Tuesday, January 26, 2016

Note to Self...

In the future, never dye a skein of Chinese silk in its original skein. Always re-skein it on your winder, even if it's the right yardage as-is.

It seems that the Chinese silk mills make much smaller skeins, and they are wound in such a way as to make it very difficult to unwind after dyeing without many yarn breaks. That's what happens when I get lazy and decide to use the skein in its original form. Knotted ends mean slower weaving, because of the time it takes to swap in replacement ends.

This is the back of the loom during the weaving of scarf #4.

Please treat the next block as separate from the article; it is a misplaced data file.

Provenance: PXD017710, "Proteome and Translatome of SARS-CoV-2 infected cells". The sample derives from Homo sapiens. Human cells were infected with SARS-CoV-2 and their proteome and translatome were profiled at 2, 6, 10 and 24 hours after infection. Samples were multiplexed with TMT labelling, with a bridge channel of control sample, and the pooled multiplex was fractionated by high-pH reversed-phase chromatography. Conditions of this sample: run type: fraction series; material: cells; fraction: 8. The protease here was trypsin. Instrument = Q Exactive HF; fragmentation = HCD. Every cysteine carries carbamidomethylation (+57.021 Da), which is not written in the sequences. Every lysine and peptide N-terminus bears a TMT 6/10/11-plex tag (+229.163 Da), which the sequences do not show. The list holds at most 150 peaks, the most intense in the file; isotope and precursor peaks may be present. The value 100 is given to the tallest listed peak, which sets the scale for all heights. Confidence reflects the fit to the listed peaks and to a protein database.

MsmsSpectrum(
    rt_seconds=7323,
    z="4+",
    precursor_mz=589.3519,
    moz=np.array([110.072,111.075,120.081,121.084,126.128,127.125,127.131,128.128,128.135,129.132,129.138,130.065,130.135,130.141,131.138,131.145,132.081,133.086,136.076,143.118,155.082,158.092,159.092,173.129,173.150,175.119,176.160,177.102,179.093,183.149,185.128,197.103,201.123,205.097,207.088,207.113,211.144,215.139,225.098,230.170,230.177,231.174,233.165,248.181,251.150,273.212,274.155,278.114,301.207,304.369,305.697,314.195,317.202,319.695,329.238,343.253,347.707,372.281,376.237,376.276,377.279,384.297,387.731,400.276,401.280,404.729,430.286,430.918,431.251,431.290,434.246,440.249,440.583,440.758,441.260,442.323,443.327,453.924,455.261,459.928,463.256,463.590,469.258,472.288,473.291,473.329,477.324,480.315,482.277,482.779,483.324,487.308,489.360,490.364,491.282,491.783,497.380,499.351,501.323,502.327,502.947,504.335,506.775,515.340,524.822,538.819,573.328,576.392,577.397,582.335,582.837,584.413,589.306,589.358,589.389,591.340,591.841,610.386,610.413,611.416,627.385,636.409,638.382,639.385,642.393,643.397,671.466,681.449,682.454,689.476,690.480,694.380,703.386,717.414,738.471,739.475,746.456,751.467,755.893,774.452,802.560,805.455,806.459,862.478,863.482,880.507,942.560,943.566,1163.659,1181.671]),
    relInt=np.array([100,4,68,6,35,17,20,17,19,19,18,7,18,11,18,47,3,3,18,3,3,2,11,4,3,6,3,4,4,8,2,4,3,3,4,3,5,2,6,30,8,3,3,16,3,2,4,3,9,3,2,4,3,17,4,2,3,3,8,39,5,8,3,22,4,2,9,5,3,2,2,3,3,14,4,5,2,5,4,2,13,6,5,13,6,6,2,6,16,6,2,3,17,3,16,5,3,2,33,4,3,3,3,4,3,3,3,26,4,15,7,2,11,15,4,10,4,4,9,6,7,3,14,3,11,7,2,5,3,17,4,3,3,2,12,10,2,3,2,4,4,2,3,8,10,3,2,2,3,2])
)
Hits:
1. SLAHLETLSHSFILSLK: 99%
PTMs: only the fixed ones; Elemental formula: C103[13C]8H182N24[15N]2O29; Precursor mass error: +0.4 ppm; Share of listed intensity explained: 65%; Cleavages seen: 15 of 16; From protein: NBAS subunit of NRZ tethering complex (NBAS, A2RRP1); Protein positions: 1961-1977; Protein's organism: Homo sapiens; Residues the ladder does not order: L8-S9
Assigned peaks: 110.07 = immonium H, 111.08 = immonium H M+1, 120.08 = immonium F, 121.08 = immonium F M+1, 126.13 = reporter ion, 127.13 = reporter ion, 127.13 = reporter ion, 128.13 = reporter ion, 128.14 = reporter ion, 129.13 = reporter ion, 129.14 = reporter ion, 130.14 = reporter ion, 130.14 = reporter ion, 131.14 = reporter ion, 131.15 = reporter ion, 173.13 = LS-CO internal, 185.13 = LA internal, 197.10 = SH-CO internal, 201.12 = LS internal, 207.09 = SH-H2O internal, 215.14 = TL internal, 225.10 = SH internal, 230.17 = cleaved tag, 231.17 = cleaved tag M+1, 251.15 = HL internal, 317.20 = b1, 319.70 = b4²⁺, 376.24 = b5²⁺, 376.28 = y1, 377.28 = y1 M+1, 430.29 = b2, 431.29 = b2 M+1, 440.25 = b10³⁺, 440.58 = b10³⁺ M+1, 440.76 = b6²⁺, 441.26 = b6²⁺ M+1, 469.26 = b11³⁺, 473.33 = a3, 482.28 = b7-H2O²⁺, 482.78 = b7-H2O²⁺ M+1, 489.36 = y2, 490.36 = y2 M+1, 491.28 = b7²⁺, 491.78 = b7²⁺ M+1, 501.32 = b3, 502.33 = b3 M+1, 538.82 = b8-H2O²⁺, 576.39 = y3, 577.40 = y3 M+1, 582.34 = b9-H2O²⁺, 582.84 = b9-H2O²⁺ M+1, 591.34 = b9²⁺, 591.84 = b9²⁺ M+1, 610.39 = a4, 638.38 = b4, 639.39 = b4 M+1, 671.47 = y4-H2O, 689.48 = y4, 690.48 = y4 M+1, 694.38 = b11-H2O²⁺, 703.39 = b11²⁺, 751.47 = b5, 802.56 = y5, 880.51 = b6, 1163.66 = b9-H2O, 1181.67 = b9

The 7 lower film cans are holding the replacement ends, and the 7 upper film cans are just there to keep the knotted/broken ends under control so they don't tangle with one another or with the replacement ends before I'm ready to swap them back into the cloth at the end of the current piece. Except that in this case, the current piece is also the last piece, so I will soon be able to simply snip the knotted/broken ends off at the apron knot and get them out of the way altogether.

And then there's a new piece ready to go on the jacquard loom. A change of pace!


Laura Fry said...

Ooooo...hate when that happens. :(

Alice said...

Those film cans are true antiques.

neki desu said...

'nother antique collector search of old fashioned photographers to replenish.and oh yes, chinese silk is p.i.t.a.